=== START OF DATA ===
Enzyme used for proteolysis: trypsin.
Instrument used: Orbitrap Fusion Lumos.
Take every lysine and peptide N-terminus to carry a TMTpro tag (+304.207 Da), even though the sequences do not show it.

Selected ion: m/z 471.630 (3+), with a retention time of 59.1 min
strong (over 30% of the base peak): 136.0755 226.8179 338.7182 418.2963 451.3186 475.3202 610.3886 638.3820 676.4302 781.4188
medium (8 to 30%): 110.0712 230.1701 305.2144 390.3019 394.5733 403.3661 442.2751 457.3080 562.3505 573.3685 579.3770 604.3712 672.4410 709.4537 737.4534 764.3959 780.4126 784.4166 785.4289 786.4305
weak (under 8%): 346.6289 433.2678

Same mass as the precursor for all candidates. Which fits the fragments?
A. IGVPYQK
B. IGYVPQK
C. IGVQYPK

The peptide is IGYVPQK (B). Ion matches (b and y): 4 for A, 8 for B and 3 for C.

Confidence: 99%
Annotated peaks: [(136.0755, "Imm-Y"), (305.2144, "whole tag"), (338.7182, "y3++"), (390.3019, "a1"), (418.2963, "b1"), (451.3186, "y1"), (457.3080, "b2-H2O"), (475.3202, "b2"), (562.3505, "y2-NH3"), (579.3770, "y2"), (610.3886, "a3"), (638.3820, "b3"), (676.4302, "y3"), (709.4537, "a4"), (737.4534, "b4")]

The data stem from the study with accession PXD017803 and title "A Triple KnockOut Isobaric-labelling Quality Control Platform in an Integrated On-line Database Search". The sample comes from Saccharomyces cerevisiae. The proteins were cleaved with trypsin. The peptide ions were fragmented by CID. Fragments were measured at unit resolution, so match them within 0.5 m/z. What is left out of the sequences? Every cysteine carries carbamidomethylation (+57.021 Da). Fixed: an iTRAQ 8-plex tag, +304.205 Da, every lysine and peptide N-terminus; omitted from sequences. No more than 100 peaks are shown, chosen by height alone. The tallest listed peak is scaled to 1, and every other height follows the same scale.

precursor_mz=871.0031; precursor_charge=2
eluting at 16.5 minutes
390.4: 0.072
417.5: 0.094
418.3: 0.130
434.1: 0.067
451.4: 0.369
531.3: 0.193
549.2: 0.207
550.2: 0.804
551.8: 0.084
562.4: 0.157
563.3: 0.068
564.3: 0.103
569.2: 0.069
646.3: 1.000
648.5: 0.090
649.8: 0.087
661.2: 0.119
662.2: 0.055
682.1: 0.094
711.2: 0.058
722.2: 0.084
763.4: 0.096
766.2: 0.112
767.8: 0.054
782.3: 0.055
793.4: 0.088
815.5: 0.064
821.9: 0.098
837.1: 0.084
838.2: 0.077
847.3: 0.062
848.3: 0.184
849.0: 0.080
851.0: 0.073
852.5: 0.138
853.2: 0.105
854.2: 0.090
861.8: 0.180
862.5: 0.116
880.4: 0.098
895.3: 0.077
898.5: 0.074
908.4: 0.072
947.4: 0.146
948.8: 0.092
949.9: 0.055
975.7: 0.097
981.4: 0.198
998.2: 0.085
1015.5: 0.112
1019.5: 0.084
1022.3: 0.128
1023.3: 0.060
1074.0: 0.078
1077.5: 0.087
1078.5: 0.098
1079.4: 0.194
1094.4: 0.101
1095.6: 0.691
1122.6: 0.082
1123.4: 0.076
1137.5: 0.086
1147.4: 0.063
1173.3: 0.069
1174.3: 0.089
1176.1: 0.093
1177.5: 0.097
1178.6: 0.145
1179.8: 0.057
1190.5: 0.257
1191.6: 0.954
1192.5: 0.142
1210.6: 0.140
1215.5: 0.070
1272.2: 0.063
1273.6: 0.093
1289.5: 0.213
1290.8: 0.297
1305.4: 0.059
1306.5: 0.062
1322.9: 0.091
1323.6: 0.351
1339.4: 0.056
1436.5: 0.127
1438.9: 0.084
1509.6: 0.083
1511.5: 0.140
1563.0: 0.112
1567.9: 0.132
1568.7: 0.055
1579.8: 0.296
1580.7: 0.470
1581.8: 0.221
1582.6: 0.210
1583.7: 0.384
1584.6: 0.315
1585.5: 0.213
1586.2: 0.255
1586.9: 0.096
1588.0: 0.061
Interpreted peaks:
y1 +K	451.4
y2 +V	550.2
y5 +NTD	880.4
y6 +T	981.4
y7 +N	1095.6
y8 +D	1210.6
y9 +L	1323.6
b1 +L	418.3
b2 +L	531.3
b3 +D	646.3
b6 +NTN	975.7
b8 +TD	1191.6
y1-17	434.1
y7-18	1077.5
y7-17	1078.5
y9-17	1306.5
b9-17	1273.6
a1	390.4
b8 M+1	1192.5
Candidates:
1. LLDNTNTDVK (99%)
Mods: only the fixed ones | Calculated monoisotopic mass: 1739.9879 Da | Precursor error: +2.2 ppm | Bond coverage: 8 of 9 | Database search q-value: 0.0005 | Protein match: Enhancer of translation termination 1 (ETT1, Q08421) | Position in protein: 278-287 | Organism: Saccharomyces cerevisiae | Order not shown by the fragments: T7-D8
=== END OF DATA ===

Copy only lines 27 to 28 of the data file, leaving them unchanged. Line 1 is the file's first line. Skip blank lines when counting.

562.4: 0.157
563.3: 0.068